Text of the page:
Rip Van Winkle was a lazy boy. He was so lazy that he slept the whole day. His mother tried her best to get Rip Van Winkle to take up a job. When he did get a job, he was asked to leave because he slept too much.
One day, Rip Van Winkle, tired of his mother insisting on him getting a job, ran up a mountain with his favorite companion, his dog, and his gun. He reached the top, crossed a stream, went to a spot where nobody ever came and sat down panting. He had never had so much exercise all his life.
He was just getting back his breath when he heard someone call his name. “Strange, nobody ever comes here and surely no one that I know,” thought Rip Van Winkle. He turned to see a funny-looking man carrying a big barrel. The funny-looking man said, “Please help me carry this barrel to my mates a little below the stream.”
Rip Van Winkle had climbed so far up the mountain to avoid work. Here was a man asking for help. He first decided to refuse but then thought, “Let’s help the poor chap, then I can come and rest.” So, he and the funny-looking man walked down to a cave in the mountain, below the stream.
There Rip Van Winkle saw many other funny looking men; all of them were playing the game of ninepins. They ignored him. As soon as the barrel was placed in the ground, the men pulled out mugs, dipped it into the barrel and drank. It was wine.
Rip Van Winkle too dipped a mug in the barrel and drank the wine. It tasted good. He thought he should have one more mug, then another and another, until he found the room swinging in front of him. Rip Van Winkle went to sleep.
When he awoke, he saw that all the funny looking men had gone. He called out to his dog but there was no response. He could not believe he had slept the whole day and night. He got up, his joints ached. He picked up his gun. Instead of the clean well-oiled piece, he found the barrel rusted and the lock falling off. He threw it away.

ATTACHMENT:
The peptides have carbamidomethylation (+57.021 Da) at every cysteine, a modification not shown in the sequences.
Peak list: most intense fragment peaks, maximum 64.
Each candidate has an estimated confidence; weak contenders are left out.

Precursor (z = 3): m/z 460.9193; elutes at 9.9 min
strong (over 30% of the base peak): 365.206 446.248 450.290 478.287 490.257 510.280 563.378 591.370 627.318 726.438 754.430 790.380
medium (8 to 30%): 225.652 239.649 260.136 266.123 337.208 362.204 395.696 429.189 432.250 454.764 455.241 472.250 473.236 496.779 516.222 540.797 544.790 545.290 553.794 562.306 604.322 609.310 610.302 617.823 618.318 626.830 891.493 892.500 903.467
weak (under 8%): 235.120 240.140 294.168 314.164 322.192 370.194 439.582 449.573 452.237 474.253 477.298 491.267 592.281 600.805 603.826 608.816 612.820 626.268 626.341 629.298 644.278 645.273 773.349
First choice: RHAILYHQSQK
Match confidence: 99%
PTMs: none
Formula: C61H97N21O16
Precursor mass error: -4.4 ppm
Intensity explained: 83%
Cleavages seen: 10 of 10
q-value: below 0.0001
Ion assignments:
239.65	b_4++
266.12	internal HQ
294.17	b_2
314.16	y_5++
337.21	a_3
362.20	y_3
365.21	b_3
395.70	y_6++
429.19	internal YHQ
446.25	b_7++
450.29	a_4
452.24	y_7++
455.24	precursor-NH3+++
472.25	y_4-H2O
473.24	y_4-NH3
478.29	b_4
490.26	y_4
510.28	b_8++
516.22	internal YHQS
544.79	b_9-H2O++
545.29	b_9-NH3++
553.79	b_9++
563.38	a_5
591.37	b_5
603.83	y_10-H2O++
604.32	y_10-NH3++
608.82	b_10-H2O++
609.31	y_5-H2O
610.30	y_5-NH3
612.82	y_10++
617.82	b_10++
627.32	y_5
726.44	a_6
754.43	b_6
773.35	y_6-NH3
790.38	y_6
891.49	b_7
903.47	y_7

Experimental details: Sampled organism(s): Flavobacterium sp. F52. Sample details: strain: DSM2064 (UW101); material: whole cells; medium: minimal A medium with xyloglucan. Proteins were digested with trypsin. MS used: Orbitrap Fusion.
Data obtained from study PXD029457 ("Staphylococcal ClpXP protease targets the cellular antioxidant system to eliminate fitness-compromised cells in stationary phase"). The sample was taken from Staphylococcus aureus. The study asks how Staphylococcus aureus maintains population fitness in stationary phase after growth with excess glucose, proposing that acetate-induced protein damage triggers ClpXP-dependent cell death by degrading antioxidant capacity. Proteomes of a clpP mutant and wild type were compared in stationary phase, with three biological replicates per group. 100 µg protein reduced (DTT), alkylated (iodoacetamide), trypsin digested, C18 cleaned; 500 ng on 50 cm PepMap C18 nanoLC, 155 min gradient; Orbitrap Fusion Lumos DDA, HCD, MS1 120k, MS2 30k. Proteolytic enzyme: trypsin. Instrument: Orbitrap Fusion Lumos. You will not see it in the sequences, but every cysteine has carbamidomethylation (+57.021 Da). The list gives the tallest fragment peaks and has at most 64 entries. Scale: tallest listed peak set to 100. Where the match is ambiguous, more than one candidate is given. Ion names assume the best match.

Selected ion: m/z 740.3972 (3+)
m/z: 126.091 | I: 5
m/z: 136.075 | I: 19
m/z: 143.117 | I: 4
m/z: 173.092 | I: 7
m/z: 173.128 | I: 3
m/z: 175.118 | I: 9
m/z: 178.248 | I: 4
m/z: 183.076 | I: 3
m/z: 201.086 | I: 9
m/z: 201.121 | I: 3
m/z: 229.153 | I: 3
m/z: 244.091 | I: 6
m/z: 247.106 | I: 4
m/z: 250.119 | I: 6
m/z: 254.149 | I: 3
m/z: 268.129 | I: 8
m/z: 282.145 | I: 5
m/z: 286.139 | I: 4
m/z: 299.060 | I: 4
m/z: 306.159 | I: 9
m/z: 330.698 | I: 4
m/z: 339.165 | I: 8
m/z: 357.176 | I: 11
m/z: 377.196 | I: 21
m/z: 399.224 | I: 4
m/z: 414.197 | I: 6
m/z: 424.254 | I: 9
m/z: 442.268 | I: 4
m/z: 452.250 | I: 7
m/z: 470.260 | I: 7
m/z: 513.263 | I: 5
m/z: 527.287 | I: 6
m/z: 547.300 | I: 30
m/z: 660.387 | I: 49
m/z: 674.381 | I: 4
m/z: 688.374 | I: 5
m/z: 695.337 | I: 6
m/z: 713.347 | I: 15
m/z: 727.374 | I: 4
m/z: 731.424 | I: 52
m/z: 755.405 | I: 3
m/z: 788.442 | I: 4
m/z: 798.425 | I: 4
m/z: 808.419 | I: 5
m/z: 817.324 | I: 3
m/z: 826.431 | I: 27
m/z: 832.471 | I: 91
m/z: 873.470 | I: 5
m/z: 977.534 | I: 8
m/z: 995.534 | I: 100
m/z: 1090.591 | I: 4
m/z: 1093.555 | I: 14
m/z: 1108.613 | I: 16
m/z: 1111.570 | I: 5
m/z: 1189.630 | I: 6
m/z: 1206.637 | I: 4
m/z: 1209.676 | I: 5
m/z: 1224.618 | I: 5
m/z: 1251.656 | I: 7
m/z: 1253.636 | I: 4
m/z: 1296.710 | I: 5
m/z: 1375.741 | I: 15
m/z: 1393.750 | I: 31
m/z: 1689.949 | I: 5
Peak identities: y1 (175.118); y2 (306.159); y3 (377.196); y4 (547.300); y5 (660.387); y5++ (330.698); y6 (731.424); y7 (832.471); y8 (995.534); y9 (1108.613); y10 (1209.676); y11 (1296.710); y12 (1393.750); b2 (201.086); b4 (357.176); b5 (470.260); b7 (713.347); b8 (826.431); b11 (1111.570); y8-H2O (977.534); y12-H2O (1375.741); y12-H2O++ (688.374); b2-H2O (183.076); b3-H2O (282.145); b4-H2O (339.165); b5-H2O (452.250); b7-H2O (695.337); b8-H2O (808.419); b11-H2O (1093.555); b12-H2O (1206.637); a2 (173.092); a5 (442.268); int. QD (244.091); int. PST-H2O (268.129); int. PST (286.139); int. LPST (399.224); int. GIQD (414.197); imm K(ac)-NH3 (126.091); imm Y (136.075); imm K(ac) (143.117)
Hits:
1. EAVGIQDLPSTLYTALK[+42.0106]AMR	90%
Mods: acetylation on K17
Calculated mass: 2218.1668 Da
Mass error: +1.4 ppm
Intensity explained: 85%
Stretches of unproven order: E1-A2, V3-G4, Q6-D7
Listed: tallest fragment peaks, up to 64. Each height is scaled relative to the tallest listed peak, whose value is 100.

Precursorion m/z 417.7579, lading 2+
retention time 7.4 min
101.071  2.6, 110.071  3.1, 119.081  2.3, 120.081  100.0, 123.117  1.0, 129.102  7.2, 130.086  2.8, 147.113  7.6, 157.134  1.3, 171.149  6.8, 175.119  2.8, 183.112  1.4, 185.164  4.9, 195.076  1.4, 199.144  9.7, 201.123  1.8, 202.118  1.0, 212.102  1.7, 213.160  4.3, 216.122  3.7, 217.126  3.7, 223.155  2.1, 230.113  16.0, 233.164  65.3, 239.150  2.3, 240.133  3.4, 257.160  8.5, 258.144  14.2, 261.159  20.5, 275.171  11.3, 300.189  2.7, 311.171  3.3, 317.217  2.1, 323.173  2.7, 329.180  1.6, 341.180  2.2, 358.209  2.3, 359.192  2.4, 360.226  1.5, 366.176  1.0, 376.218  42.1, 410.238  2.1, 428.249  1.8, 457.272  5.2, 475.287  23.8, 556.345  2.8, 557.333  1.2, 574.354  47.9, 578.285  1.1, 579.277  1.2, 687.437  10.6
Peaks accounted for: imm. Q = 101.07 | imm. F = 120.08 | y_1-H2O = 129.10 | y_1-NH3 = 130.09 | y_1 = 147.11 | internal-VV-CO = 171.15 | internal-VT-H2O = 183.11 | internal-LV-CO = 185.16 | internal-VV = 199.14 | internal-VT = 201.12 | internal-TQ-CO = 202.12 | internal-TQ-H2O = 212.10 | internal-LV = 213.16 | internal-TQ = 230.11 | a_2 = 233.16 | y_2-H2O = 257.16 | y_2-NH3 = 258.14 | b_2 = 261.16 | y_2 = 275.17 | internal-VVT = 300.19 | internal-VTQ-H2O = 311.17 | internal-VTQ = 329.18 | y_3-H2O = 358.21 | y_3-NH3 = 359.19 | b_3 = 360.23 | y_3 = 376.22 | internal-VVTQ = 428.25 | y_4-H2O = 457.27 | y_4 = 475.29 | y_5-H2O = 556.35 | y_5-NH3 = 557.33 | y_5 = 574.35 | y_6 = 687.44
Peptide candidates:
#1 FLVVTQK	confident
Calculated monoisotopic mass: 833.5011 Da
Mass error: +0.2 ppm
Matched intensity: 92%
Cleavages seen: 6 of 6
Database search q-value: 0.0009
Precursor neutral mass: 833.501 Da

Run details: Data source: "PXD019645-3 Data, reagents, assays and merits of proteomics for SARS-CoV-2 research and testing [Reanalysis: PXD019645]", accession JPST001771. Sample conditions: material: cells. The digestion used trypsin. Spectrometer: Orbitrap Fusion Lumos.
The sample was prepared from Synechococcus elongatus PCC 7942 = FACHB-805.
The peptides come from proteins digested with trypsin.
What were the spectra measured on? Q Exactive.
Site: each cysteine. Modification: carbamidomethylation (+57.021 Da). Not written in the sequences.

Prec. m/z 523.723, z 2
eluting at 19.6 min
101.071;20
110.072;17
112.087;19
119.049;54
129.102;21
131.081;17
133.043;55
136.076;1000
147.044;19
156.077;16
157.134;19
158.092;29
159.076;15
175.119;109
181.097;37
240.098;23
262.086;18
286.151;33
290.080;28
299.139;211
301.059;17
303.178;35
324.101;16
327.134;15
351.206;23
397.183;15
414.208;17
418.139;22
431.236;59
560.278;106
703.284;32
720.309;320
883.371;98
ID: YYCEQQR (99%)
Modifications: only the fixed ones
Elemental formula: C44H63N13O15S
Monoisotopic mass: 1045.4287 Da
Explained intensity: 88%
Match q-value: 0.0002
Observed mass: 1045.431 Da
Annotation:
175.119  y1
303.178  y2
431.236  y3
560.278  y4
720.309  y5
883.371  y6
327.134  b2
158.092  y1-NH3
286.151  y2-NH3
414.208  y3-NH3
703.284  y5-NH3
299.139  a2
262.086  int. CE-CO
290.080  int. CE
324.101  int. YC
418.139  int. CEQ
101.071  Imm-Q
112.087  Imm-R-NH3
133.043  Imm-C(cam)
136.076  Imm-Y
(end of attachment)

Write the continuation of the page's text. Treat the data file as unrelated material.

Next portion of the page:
As he started trudging back home, he saw the village down below, which seemed somehow changed. When he entered the village he saw new faces; all of them looked at him and rubbed their chins. Seeing them do this, Rip Van Winkle did the same. To his astonishment, he found he had grown a foot-long beard overnight.
Rip Van Winkle was puzzled; he believed that he knew most of the village folks well but there did not seem to be anyone he knew around. This was the same village, where he could see the mountains and the streams. The children made fun of him, running behind him, pulling his beard.
Rip Van Winkle stopped by a place where there had been a school and asked the crowd that had gathered, “Where is Schooner, the schoolmaster?” Somebody said, “Oh! Schooner, he went to war in sixty-three and never came back.” “And Van Dammel?” asked Rip Van Winkle. “He died eighteen years back,” said another voice in the crowd. Rip Van Winkle thought he was going mad. “Had he slept all these years on the mountain?”
Finally, Rip Van Winkle asked, “Does anyone here remember Rip Van Winkle?” A very old woman said, “Yes, he was my lazy son. He went up the mountains twenty-one years back but never returned. His dog came back without him.”
Rip Van Winkle was overjoyed. He said, “Mother, it is me, Rip Van Winkle. Don’t you recognize me?” “Oh! My son. It is really you. Where have you been all this while?” Mother and son hugged each other.
Rip Van Winkle had indeed slept for twenty-one years.